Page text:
17.2 The accounting method

17.2-1

Suppose we perform a sequence of stack operations on a stack whose size never exceeds $k$. After every $k$ operations, we make a copy of the entire stack for backup purposes. Show that the cost of $n$ stack operations, including copying the stack, is $O(n)$ by assigning suitable amortized costs to the various stack operations.

For every stack operation, we charge twice.

  • First, we charge the actual cost of the stack operation.
  • Second, we charge the cost of copying an element later on.

Since we have the size of the stack never exceed $k$, and there are always $k$ operations between backups, we always overpay by at least enough. Therefore, the amortized cost of the operation is constant, and the cost of the $n$ operation is $O(n)$.

17.2-2

Redo Exercise 17.1-3 using an accounting method of analysis.

Let $c_i =$ csot of $i$th operation.

$$ c_i = \begin{cases} i & \text{if $i$ is an exact power of $2$}, \\ 1 & \text{otherwise}. \end{cases} $$

Charge each operation $3$ (amotized cost $\hat c_i$).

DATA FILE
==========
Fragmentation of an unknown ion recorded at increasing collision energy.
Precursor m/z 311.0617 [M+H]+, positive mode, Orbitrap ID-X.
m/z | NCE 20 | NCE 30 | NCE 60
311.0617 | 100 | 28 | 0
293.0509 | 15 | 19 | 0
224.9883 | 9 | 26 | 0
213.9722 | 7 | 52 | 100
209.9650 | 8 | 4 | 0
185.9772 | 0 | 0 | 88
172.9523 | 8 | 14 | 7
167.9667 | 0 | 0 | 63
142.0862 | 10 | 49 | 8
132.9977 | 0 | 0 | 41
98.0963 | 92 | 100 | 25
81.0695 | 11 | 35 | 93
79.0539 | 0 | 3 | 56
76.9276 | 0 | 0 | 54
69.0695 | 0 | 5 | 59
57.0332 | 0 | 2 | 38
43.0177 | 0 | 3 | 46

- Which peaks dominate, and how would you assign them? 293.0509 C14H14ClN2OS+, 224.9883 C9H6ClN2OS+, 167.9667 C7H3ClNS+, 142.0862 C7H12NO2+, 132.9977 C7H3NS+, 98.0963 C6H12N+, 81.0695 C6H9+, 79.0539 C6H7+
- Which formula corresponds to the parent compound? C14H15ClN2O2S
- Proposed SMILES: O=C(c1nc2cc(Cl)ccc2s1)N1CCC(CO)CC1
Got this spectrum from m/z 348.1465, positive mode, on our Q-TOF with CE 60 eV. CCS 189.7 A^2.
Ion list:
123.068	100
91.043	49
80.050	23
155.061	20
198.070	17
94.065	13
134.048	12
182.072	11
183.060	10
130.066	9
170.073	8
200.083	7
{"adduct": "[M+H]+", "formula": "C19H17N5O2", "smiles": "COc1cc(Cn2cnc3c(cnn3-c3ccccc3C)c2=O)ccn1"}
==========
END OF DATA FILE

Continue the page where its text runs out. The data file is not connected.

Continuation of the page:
• If $i$ is not an exact power of $2$, pay $\$1$, and store $\$2$ as credit.
  • If $i$ is an exact power of $2$, pay $\$i$, using stored credit.

$$ \begin{array}{cccc} \text{Operation} & \text{Cost} & \text{Actual cost} & \text{Credit remaining} \\ \hline 1 & 3 & 1 & 2 \\ 2 & 3 & 2 & 3 \\ 3 & 3 & 1 & 5 \\ 4 & 3 & 4 & 4 \\ 5 & 3 & 1 & 6 \\ 6 & 3 & 1 & 8 \\ 7 & 3 & 1 & 10 \\ 8 & 3 & 8 & 5 \\ 9 & 3 & 1 & 7 \\ 10 & 3 & 1 & 9 \\ \vdots & \vdots & \vdots & \vdots \end{array} $$

Since the amortized cost is $\$3$ per operation, $\sum\limits_{i = 1}^n \hat c_i = 3n$.

We know from Exercise 17.1-3 that $\sum\limits_{i = 1}^n \hat c_i < 3n$.

Then we have

$$\sum_{i = 1}^n \hat c_i \ge \sum_{i = 1}^n c_i \Rightarrow \text{credit} = \text{amortized cose} - \text{actual cost} \ge 0.$$

Since the amortized cost of each operation is $O(1)$, and the amount of credit never goes negative, the total cost of $n$ operations is $O(n)$.

17.2-3

Suppose we wish not only to increment a counter but also to reset it to zero (i.e., make all bits in it $0$). Counting the time to examine or modify a bit as $\Theta(1)$, show how to implement a counter as an array of bits so that any sequence of $n$ $\text{INCREMENT}$ and $\text{RESET}$ operations takes time $O(n)$ on an initially zero counter. ($\textit{Hint:}$ Keep a pointer to the high-order $1$.)

(Removed)